Only my washing machine is quite old. And we live in a hard water area. So hence everything afterwards came out with blue lines/specks on it. I contacted the dye manufacturer who sent me some washing machine cleaner and then told me to do a boil wash with a cup of bleach in it. Only their cups must be smaller than mine as I ended up with boiling hot bleachy water foam coming out of the powder dispenser and heading for my newly laid dark wood kitchen laminate. I scooped as much out as I could into a bowl and fast forwarded the program, but ended up having to rub vinegar into my hand/arm to try and neutralise the bleach.....

I can laugh about it now......

LittleAbruzzenBear Sat 23-Feb-13 15:03:09

We had one week's notice for the last one, Chinese New Year Day. It was easier for the girls who can find red or gold items to wear relatively easy. I am not forking out £15 for an outfit that won't get used more than once and I don't have fabric/things/sewing machine hanging around to magic something up. It is money we, and many others, cannot afford to waste. Other than for a play I think it's a bit much.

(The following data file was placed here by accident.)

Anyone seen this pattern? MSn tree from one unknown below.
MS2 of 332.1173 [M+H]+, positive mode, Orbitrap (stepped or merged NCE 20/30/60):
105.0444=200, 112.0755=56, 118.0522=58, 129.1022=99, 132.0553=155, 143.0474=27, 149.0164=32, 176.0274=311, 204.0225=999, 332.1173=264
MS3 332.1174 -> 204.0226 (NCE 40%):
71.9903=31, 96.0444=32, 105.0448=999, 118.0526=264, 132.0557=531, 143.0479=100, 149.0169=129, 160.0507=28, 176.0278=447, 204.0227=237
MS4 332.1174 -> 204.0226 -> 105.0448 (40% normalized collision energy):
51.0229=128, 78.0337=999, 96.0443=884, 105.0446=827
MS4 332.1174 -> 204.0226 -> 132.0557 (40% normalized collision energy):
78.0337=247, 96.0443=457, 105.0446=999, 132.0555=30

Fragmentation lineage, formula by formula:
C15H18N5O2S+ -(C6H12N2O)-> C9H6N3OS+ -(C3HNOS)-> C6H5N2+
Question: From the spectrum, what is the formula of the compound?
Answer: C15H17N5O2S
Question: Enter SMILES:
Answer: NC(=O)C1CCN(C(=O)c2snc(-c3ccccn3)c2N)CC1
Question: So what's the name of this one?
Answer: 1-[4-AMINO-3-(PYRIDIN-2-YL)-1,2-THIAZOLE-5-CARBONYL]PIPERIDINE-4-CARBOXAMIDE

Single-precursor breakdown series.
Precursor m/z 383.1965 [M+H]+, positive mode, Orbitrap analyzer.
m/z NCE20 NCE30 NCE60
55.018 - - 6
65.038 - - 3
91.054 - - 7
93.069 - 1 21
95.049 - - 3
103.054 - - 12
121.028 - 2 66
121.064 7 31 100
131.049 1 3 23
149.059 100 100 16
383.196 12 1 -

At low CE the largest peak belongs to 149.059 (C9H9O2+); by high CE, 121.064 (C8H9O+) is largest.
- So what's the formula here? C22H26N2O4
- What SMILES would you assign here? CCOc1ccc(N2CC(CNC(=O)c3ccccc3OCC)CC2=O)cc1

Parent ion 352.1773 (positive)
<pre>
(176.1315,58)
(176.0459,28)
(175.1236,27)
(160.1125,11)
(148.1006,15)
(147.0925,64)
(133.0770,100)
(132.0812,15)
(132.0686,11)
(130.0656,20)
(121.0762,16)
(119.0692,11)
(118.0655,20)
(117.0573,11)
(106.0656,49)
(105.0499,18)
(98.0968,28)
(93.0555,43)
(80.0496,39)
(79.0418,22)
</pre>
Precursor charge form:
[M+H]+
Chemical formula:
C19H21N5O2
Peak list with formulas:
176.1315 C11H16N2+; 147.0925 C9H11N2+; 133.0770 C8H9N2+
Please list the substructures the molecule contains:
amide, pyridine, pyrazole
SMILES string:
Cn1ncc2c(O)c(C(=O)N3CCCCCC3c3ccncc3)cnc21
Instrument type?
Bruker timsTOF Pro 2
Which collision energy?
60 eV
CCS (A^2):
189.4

nickelbabe Sat 23-Feb-13 15:03:25


it's not the school's fault that the parents buy the costumes every time and don't make them.

All of the costumes in your OP can be quickly and easily made without a proper pattern, and most of them can be cobbled together using clothes you already have at home.

And why don't any of these families have a dress-up box????
I've got a sodding dress-up box and I'm an adult!

BooCanary Sat 23-Feb-13 15:04:06

You lot are much nicer than me.
My DD can go as any character she wants for WBD as long as its a princess or a witch, as that's what we've got in the dressing up box!

One year she went in her princess dress with the plastic peas from her kitchen set!

LittleAbruzzenBear Sat 23-Feb-13 15:05:27

nickelbabe I presume you're joking!

nickelbabe Sat 23-Feb-13 15:05:35

"They never fit the year after."

but you've just said that there's a dearth of people having suitable costumes - why don't you do a regular event swapping dress-up costumes with other years?